It's been a very busy few weeks, still settling in from the move, work seemingly always having two or three fires to put out at once, dealing with doctors and all the fun usual stuff that is life. This past weekend, however, I had the fun opportunity to sit down and game with some friends. It didn't work out quite as planned, as some couldn't make it, but my mom had taken the kids for the day, and my wife, old friend Ken, and the internet sensation +Jonathan Henry were able to be there.
Jon ran a game of d20 Modern. Admittedly, it had been awhile since either he or I had played the game. My wife and old buddy Ken had never played d20 Modern, although Ken at least had some familiarity with D&D 3x. So, it was a fun, simple, straight forward game. It left me with the clear realization that I really did enjoy most of the d20/OGL games I played in. Sure, some things could be fixed here and there, which I suppose Pathfinder took care of, although I have yet to play Pathfinder. Instead, when we ran into problems with the d20 rules set, we handled them the old fashioned way--we house ruled it.
Anyhow, back to the point. I really enjoyed d20 Modern back in the day and I apparently still do. I am actually even considering putting together a somewhat complex campaign for my local group here using the rules set. However, I am thinking of making some changes.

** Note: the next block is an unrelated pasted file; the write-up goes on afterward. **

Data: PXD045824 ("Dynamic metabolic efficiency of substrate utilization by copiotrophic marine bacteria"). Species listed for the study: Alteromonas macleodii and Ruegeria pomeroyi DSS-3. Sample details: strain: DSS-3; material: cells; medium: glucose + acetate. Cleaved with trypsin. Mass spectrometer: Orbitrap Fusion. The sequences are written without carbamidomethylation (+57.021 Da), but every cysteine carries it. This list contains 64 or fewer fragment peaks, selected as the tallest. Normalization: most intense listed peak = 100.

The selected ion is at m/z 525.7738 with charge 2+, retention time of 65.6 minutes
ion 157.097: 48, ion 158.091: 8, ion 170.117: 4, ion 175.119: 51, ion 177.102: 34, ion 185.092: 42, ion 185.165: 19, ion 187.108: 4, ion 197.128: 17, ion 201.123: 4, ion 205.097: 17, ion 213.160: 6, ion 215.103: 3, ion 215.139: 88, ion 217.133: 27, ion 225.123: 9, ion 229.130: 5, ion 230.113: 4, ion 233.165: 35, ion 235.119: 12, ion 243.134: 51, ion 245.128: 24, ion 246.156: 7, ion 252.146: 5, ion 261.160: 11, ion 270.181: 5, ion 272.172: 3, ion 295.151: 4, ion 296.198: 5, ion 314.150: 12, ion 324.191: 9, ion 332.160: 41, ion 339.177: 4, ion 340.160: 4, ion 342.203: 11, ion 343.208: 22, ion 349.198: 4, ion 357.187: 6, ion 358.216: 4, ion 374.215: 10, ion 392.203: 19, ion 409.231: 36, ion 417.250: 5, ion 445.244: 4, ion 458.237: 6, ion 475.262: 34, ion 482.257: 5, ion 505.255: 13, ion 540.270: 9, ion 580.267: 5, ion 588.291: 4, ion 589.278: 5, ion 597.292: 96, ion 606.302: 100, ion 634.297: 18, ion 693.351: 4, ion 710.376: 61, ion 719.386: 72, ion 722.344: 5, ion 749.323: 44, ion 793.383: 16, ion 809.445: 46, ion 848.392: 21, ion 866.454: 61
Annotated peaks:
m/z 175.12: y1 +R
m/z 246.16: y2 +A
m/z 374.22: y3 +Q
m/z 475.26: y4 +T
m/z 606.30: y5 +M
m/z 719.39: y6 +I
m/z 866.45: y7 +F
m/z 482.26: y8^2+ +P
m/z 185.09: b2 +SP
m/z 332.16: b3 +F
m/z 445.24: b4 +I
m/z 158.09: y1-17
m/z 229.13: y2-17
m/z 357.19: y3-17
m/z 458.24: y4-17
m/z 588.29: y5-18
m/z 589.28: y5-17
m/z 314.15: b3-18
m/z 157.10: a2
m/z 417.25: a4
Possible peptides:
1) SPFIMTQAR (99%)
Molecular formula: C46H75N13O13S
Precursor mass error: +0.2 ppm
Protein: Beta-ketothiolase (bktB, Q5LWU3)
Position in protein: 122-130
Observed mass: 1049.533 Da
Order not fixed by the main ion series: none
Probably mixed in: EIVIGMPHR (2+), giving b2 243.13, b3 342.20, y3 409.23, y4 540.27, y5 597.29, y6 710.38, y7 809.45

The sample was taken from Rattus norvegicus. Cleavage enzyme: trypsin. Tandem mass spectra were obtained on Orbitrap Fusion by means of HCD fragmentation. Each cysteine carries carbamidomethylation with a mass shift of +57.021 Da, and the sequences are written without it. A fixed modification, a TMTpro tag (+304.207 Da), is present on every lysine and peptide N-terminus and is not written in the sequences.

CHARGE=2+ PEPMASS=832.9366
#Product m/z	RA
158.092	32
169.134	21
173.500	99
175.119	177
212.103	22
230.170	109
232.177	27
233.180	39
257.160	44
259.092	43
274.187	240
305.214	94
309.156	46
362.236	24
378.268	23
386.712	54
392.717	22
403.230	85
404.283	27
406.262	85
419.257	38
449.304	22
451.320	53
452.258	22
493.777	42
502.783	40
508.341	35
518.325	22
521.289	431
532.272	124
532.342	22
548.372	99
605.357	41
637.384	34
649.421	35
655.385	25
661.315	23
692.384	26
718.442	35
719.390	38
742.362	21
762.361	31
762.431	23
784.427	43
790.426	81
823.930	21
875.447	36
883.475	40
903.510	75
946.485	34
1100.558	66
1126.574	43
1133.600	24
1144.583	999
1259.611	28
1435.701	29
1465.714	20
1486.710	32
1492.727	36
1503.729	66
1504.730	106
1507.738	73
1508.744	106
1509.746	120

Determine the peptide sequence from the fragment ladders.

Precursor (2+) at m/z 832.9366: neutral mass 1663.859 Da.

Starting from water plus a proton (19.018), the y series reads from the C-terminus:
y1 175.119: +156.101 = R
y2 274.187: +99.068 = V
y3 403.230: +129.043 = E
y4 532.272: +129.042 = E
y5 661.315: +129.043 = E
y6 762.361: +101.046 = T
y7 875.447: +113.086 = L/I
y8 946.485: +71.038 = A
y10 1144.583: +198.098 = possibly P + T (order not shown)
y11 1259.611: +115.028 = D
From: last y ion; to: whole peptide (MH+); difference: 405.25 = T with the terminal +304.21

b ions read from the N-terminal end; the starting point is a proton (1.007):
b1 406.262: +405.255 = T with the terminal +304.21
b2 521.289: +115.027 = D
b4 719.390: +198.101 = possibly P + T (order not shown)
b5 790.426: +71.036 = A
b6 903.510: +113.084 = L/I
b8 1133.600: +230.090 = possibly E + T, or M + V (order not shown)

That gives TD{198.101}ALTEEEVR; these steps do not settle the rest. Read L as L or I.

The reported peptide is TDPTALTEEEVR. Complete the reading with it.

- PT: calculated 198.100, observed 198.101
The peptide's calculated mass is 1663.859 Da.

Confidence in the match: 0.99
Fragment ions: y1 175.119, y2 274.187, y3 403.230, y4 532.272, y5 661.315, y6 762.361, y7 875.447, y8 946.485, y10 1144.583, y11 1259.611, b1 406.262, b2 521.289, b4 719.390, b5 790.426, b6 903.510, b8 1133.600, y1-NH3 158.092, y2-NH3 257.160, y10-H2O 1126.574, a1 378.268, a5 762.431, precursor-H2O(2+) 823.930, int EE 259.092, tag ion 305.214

One thing I am stuck looking at is these base classes. Classes based off the attribute: Strong, Fast, Though, Smart, Dedicated, and Charismatic characters. Whose brilliant idea was this?!? We had apparently come to the point where creativity was no longer rewarded, but total generic concepts were? I don't know. It has always left a bit of a bad taste in my mouth.
I am considering using class styled classes for a d20 Modern game--not fighter or cleric, but others like Cyber Commando or Mecha Jock. I would use these in place of the base classes. However, before I do that, I thought I'd put it out there to see what others think. Is there a reason the base classes were included besides utter laziness? Does undoing that change and going back to traditional class design somehow break the system?